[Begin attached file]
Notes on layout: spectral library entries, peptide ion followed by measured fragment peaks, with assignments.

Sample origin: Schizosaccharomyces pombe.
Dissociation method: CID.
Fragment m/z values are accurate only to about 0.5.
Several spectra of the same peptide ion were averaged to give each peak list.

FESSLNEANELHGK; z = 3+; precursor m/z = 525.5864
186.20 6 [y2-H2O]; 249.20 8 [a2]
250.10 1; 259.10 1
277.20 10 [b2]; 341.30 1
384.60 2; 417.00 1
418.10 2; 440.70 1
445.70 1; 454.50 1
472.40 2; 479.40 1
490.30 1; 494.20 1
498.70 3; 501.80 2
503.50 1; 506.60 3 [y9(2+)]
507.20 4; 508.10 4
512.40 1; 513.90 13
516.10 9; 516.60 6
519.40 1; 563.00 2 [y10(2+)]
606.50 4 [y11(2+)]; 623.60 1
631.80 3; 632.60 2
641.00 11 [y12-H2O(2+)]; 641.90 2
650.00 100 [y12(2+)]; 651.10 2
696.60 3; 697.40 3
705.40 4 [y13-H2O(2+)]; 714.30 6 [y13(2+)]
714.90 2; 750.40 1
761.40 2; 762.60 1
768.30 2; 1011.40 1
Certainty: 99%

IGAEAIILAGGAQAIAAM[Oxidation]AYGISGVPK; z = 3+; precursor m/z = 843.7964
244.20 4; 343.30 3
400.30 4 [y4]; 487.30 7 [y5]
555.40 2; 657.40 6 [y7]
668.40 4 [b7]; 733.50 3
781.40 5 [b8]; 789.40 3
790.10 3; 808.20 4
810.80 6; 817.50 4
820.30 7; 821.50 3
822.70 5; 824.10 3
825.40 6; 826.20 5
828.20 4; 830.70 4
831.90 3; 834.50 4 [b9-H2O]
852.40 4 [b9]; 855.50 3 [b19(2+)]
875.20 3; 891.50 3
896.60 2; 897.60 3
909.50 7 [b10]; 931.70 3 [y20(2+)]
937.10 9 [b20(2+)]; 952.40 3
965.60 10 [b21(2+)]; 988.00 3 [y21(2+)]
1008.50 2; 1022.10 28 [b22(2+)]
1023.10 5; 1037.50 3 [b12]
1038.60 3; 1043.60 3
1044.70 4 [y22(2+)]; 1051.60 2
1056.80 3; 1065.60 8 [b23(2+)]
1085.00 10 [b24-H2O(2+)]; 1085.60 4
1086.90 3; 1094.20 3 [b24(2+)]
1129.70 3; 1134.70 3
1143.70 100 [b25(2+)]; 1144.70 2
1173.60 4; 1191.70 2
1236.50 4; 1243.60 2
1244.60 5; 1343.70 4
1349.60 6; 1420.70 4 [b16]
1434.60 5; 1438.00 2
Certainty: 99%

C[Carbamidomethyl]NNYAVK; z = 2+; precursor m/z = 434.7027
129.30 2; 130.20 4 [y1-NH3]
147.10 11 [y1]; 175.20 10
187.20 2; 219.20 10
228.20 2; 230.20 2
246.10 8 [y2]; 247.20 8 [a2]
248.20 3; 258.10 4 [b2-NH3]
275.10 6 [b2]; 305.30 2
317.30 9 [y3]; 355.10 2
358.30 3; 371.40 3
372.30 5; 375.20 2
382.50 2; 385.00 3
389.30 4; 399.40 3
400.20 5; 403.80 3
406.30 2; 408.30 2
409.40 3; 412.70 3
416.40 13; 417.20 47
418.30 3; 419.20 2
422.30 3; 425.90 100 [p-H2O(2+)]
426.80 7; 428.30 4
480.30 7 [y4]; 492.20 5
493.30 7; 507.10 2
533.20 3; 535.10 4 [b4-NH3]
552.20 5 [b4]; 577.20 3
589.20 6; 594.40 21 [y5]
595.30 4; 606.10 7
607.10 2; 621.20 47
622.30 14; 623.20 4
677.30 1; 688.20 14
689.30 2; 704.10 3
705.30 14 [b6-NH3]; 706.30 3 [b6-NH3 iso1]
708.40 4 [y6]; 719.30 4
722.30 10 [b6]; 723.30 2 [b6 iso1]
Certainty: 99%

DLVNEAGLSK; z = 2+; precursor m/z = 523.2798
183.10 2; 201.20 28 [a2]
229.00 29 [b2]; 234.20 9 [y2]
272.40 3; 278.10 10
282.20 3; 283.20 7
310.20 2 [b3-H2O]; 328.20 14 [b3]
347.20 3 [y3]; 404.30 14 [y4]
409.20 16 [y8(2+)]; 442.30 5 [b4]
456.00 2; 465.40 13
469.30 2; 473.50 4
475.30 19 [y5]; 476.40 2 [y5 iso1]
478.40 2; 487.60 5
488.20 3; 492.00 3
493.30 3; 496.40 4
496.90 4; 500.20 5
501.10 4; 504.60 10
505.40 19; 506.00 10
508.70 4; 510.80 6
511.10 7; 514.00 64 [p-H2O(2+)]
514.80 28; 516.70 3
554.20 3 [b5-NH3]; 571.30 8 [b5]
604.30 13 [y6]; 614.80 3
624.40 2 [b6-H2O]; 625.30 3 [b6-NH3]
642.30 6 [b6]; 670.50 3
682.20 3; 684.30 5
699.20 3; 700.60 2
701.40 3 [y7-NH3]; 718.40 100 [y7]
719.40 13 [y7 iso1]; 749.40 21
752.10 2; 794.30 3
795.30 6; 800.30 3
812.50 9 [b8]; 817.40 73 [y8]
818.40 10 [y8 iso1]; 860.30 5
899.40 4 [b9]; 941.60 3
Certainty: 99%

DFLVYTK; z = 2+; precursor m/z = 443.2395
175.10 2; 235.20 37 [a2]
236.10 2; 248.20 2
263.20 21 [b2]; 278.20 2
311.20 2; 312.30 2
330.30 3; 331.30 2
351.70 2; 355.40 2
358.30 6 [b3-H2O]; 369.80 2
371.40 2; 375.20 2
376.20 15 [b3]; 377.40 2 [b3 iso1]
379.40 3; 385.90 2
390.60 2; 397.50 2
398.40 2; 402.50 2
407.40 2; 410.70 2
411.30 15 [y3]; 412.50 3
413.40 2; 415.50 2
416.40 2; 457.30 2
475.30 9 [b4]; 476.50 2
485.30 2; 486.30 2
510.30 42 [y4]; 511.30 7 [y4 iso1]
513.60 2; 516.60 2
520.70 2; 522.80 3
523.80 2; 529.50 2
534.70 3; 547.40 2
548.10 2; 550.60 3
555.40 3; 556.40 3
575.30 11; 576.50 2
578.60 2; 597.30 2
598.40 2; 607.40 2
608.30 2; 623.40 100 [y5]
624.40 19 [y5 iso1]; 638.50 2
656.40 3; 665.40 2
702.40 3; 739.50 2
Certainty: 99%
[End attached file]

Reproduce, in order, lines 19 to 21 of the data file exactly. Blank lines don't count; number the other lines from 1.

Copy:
516.10 9; 516.60 6
519.40 1; 563.00 2 [y10(2+)]
606.50 4 [y11(2+)]; 623.60 1